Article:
QUEST FOR GLORY WAS GANGSTA AS FUCK
It surprised me a bit too. I've always loved Sierra's adventure games; King's Quest VI and Gabriel Knight would both earn spots in my top 20 games of all time. I love LucasArts's classics, too, don't get me wrong (Grim Fandago is easily on that list too!), but the output of both companies were distinct enough that it was easy to love them both for different reasons. For LucasArts's games, they usually had a good sense of humor, a striking art style, and original settings. For Sierra's games, they were often (but not always) a bit more serious in tone and a bit grander in scale. Sierra's games also had a pervasive sense of danger where you were constantly on your toes looking for things that could end your game, whereas very few LucasArts games actually had a failure state, which always undermined any sort of sense of danger or tension that those games tried to put forward.
Sierra's games were also much more prone to stupid bullshit ("you missed this item six hours ago, so you have to start over now but we figured we'd let you keep playing until now just because"), which were recognizable as bullshit even back then. But they still had a lot of great qualities, as I mentioned above. For people who didn't play those games when they were new, though, Sierra's games will definitely have aged far worse than LucasArts's games. It's much easier to casually play through a LucasArts adventure game nowadays with little foreknowledge or need for a time commitment, because in a Sierra game you generally have to either devote the time to learn the game or use a walkthrough, which kills a lot of the reason those games are fun.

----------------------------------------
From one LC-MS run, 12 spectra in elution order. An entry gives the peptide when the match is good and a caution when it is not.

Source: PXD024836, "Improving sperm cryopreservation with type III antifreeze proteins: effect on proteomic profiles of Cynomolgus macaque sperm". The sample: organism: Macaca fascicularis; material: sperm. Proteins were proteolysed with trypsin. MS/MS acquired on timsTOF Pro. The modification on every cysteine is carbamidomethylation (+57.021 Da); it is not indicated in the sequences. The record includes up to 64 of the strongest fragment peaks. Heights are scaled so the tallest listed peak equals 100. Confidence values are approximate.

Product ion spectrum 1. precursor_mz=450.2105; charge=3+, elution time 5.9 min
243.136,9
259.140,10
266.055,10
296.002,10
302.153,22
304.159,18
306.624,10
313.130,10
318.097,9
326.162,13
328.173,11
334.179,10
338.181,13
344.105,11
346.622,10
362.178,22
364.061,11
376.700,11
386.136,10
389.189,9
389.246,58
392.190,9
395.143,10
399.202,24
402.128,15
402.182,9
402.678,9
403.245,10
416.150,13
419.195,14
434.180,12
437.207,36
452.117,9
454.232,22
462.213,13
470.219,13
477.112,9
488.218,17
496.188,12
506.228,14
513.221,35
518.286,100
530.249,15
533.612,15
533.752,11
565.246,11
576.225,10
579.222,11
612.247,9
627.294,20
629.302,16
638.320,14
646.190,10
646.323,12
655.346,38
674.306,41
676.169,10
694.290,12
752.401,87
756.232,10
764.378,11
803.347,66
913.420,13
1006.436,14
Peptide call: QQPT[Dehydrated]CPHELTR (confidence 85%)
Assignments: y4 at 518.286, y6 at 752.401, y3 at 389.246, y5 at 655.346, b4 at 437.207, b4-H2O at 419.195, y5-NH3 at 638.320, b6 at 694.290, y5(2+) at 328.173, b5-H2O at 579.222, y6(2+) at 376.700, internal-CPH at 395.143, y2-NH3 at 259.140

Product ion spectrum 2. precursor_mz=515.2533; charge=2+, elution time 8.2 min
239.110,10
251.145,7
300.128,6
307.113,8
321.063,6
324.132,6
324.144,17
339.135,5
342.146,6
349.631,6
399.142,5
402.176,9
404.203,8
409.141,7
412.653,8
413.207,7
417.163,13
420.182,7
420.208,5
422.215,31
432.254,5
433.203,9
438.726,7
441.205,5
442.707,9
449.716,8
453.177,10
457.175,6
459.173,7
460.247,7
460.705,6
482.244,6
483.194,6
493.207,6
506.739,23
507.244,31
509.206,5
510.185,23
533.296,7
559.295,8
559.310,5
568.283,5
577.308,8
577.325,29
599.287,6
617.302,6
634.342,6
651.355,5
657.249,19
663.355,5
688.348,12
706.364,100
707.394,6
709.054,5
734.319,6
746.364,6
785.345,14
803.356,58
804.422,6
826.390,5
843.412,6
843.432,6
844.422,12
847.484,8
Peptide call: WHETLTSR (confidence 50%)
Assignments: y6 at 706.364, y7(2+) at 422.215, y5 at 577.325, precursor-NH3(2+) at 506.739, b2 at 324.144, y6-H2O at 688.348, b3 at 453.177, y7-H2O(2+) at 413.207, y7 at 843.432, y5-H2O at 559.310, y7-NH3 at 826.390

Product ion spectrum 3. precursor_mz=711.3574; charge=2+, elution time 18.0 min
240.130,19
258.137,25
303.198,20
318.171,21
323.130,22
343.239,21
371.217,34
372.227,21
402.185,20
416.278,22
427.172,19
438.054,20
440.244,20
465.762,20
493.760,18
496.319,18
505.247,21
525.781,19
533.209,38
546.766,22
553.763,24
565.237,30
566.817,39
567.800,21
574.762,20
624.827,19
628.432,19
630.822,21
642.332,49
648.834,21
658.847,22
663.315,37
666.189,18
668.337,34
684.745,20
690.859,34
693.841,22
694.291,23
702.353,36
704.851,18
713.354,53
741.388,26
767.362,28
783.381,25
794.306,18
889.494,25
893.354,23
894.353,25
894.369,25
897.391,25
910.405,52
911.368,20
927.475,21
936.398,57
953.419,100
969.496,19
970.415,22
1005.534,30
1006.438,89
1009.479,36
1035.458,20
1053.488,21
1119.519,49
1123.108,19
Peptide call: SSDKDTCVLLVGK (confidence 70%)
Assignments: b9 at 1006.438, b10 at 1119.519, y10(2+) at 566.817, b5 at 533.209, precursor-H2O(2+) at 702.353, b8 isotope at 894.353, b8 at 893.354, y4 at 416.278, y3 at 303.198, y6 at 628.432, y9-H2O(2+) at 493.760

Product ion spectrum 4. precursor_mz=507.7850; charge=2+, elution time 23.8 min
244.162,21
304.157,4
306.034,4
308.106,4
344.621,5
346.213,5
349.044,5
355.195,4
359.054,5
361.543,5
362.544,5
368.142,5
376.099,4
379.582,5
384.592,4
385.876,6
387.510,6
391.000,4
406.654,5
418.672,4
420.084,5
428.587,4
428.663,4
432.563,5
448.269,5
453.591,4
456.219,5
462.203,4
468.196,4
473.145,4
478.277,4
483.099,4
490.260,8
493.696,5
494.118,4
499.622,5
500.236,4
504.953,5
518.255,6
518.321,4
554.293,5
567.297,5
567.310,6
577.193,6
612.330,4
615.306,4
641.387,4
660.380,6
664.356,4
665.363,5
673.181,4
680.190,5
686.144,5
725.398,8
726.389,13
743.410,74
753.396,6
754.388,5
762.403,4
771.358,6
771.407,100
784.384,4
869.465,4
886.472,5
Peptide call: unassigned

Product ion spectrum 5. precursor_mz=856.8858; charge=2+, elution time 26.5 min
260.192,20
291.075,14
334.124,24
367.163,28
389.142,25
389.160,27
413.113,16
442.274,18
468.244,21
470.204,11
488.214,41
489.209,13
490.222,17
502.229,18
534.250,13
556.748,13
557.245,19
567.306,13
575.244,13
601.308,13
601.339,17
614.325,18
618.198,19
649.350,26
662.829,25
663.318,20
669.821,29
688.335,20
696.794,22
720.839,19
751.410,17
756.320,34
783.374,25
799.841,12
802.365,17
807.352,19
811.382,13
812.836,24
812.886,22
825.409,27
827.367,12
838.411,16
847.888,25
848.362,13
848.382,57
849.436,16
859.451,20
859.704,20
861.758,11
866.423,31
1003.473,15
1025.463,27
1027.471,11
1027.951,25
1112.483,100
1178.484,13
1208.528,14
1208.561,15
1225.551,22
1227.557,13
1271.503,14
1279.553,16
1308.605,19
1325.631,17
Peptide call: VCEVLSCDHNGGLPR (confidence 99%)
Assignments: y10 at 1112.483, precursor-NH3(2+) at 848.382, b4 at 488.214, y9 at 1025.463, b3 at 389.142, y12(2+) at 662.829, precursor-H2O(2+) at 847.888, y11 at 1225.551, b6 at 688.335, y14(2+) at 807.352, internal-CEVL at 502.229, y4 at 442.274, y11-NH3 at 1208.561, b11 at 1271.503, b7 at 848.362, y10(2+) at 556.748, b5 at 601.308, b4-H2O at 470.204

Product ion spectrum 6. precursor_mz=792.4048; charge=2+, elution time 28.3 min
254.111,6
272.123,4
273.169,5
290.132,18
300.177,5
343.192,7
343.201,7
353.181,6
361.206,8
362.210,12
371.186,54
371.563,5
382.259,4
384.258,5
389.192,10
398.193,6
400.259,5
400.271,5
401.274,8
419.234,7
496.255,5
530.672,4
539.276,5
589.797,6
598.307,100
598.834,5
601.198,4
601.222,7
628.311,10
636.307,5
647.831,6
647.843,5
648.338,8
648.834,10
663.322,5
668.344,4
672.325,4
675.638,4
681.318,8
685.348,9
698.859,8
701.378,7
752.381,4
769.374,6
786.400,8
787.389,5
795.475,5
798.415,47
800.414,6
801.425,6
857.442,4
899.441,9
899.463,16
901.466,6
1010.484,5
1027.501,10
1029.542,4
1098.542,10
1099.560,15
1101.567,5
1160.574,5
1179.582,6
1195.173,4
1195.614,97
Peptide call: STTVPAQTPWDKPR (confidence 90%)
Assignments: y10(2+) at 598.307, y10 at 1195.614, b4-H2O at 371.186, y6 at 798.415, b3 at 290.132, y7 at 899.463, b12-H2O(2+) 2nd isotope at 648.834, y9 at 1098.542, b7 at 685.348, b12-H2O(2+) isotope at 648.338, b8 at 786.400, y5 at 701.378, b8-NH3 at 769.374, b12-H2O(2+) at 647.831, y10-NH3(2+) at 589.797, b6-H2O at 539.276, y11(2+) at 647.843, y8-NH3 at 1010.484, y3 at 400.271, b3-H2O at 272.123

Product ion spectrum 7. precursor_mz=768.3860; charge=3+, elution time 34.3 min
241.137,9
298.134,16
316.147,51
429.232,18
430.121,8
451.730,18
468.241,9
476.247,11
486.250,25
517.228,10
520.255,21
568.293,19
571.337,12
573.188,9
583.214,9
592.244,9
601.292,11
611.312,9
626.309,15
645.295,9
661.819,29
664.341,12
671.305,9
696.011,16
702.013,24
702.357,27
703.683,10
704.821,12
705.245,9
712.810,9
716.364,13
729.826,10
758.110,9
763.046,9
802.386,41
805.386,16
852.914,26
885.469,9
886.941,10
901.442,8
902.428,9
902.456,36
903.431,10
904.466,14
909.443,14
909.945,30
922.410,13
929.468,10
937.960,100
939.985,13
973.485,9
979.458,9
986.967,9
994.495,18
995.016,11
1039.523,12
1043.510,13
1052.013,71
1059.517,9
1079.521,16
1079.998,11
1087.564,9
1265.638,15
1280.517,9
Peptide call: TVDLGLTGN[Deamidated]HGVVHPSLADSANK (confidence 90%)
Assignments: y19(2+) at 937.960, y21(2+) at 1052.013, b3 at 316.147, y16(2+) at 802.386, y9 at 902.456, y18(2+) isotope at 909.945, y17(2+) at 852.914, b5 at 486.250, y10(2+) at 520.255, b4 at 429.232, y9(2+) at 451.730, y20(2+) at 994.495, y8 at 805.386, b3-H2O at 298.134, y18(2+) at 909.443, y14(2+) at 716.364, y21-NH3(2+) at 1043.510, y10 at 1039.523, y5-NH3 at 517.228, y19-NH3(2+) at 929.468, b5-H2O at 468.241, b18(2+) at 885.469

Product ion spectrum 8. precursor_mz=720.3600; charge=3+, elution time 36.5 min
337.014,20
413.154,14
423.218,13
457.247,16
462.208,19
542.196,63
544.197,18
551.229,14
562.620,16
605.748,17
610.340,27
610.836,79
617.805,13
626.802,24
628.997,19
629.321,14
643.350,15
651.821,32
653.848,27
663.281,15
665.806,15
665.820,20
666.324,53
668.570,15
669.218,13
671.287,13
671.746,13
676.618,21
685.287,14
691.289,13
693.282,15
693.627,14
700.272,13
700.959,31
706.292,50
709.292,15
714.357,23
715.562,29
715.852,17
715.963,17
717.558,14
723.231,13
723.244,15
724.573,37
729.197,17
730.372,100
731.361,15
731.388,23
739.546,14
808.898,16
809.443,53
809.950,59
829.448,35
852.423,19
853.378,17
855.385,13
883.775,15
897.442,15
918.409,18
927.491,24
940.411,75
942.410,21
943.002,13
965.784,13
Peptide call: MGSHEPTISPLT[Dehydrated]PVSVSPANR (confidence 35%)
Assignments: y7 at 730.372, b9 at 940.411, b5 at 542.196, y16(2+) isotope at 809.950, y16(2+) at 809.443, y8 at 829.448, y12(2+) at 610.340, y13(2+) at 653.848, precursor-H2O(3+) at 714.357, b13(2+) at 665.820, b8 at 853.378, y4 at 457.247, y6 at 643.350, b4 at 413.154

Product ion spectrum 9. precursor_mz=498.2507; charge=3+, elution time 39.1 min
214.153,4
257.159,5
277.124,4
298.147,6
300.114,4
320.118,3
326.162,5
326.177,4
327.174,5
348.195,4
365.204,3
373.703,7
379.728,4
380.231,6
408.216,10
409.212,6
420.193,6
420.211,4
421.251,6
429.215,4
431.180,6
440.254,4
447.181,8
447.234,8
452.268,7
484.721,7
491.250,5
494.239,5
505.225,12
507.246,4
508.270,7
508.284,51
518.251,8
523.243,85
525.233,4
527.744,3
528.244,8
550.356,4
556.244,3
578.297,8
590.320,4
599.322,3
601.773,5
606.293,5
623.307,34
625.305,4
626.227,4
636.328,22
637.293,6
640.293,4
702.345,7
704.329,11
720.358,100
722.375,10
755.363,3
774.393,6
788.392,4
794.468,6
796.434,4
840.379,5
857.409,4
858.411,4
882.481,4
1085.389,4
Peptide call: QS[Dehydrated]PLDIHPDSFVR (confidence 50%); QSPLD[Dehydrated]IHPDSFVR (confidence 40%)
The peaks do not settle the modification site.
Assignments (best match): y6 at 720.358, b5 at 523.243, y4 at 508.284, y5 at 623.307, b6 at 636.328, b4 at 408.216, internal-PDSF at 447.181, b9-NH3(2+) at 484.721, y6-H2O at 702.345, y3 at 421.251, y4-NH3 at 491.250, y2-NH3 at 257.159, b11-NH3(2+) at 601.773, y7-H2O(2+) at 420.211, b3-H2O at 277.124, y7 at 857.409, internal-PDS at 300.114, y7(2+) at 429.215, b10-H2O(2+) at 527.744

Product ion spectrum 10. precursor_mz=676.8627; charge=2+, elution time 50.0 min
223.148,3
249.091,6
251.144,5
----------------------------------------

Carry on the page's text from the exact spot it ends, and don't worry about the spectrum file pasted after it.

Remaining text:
As someone born after the fall of communism, Sierra adventure games have never held any particular sway for me beyond the part where they make for great compilationsof all the waysyou can lose or die, and also that Phantasmagoria let's play that Vinny and Dave made a while ago. My experience with the genre mostly came in the form of anything that Humongous Entertainment made and that Pink Panther point and click where he learns about other cultures. As far as my nostalgic reminiscing from when I was 6 is concerned, those games are the shit and I will shank anyone who doesn't like Putt Putt Travels Through Time. Kids stuff for sure, but they're still responsible for some of my fonder early game memories.
This all being said, some of those old games should rightly be criticized for their bizarre, arcane puzzle solutions based on moon logic and whatever Roberta Williams was thinking about at the time. Sierra seems a more egregious offender in that regard, though Lucasarts isn't above reproach. On the other hand, it's unfair to hold these games to modern standards because they were often designed that way on purpose because that is what video games used to be. As a young person, it's difficult for me to wade through all of the nonsense without a guide, which sort of kills the whole purpose of the game. It's a catch-22.